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McCoy earns medalist honors at Q-School

By Will GrayDecember 11, 2017, 12:30 am

One year after his budding career was derailed by a car accident, Lee McCoy got back on track by earning medalist honors at the final stage of Tour Q-School.

McCoy shot a final-round 65 at Whirlwind Golf Club in Chandler, Ariz., to finish the 72-hole event at 28 under. That total left him two shots ahead of Sung-Jae Im and guaranteed him fully-exempt status on the developmental circuit in 2018.

It's an impressive turnaround for the former University of Georgia standout who finished fourth at the 2016 Valspar Championship as an amateur while playing alongside Jordan Spieth in the final round. But he broke his wrist in a car accident the day before second stage of Q-School last year, leaving him without status on any major tour to begin the year.

McCoy was not the only player who left Arizona smiling. Everyone in the top 10 and ties will be exempt through the first 12 events of the new Tour season, a group that includes former amateur standouts Curtis Luck (T-3), Sam Burns (T-10) and Maverick McNealy (T-10).

Players who finished outside the top 10 but inside the top 45 and ties earned exemptions into the first eight events of 2018. That group includes Cameron Champ (T-16), who led the field in driving at this year's U.S. Open as an amateur, and Wyndham Clark (T-23).

Everyone who advanced to the final stage of Q-School will have at least conditional Tour status in 2018. Among those who failed to secure guaranteed starts this week were Robby Shelton, Rico Hoey, Jordan Niebrugge, Joaquin Niemann and Kevin Hall.

Els honored with Heisman Humanitarian Award

By Golf Channel DigitalDecember 10, 2017, 11:41 pm

The annual Heisman Trophy award ceremony is one of the biggest moments in any football season, but there was a touching non-football moment as well on Saturday night as Ernie Els received the Heisman Humanitarian Award.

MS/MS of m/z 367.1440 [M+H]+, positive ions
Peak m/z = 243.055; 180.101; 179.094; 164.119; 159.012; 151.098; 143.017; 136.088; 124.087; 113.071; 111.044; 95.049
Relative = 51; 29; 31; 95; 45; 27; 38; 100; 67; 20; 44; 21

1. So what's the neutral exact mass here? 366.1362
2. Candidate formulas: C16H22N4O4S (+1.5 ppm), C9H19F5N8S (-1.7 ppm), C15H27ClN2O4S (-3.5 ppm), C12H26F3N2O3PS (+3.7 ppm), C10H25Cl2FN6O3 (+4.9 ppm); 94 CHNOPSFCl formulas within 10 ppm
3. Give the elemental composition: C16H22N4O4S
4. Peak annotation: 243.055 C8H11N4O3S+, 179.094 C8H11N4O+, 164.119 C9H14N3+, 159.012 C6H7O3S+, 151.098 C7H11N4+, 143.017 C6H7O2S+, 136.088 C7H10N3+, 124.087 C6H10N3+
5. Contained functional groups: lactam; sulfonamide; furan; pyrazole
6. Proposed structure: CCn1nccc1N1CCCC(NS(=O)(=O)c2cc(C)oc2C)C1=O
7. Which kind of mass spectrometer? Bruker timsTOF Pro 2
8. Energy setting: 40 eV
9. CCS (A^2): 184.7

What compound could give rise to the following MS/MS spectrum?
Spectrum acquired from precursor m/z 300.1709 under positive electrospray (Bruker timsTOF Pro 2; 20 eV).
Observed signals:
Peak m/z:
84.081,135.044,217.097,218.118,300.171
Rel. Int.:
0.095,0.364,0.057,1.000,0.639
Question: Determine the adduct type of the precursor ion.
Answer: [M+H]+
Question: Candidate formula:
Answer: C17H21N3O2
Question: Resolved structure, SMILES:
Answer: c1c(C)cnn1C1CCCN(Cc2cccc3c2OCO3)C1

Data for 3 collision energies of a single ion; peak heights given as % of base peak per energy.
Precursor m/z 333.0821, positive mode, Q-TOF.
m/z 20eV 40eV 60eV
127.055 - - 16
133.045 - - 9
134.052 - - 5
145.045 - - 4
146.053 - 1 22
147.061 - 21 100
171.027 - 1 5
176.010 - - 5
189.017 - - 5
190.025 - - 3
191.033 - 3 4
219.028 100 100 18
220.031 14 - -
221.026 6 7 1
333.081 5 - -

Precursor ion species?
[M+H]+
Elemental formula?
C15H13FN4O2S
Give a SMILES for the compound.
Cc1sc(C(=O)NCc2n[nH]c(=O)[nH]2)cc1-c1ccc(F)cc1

The award, which had been announced in August, recognized Els' ongoing efforts on behalf of his Els for Autism foundation. Els received the award at Manhattan's PlayStation Theater, where Oklahoma quarterback Baker Mayfield won the Heisman Trophy.

Els, 47, founded Els for Autism in 2009 with his wife after their son, Ben, was diagnosed with autism. Their efforts have since flourished into a 26-acre campus in Jupiter, Fla., and the creation of the Els Center for Excellence in 2015.

The Heisman Humanitarian Award has been given out since 2006. Past recipients include NBA center David Robinson, NFL running back Warrick Dunn, soccer star Mia Hamm and NASCAR driver Jeff Gordon.

A native of South Africa, Els won the U.S. Open in 1994 and 1997 and The Open in 2002 and 2012. He has won 19 times on the PGA Tour and was inducted into the World Golf Hall of Fame in 2011.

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Monday finish for Joburg Open; Sharma leads by 4

By Golf Channel DigitalDecember 10, 2017, 8:57 pm

Rain, lightning and hail pushed the Joburg Open to a Monday finish, with India’s Shubhankar Sharma holding a four-stroke lead with 11 holes to play in Johannesburg.

Play is scheduled to resume at 7:30 a.m. local time.

South Africa’s Erik van Rooyen will have a 3-foot putt for birdie to move within three shots of Sharma wen play resumes at the Randpark Golf Club. Sarma is at 22 under par.

Tapio Pulkkanen of Finland and James Morrison of England are tied for third at 14 under. Pulkkanen has 10 holes remaining, Morrison 11.

The top three finishers who are not already exempt, will get spots in next year’s Open Championship at Carnoustie.



Stricker, O'Hair team to win QBE Shootout

By Will GrayDecember 10, 2017, 8:55 pm

It may not count in the official tally, but Steve Stricker is once again in the winner's circle on the PGA Tour.

Stricker teamed with Sean O'Hair to win the two-person QBE Shootout, as the duo combined for a better-ball 64 in the final round to finish two shots clear of Graeme McDowell and Shane Lowry. It's the second win in this event for both men; Stricker won with Jerry Kelly back in 2009 while O'Hair lifted the trophy with Kenny Perry in 2012.

Stricker and O'Hair led wire-to-wire in the 54-hole, unofficial event after posting a 15-under 57 during the opening-round scramble.

"We just really gelled well together," Stricker said. "With his length the first day, getting some clubs into the greens, some short irons for me, we just fed off that first day quite a bit. We felt comfortable with one another."

Full-field scores from the QBE Shootout

Stricker won 12 times during his PGA Tour career, most recently at the 2012 Tournament of Champions. More recently the 50-year-old has been splitting his time on the PGA Tour Champions and captained the U.S. to a victory at the Presidents Cup in October. O'Hair has four official Tour wins, most recently at the 2011 RBC Canadian Open.

Pat Perez and Brian Harman finished alone in third, four shots behind Stricker and O'Hair. Lexi Thompson and Tony Finau, the lone co-ed pairing in the 12-team event, finished among a tie for fourth.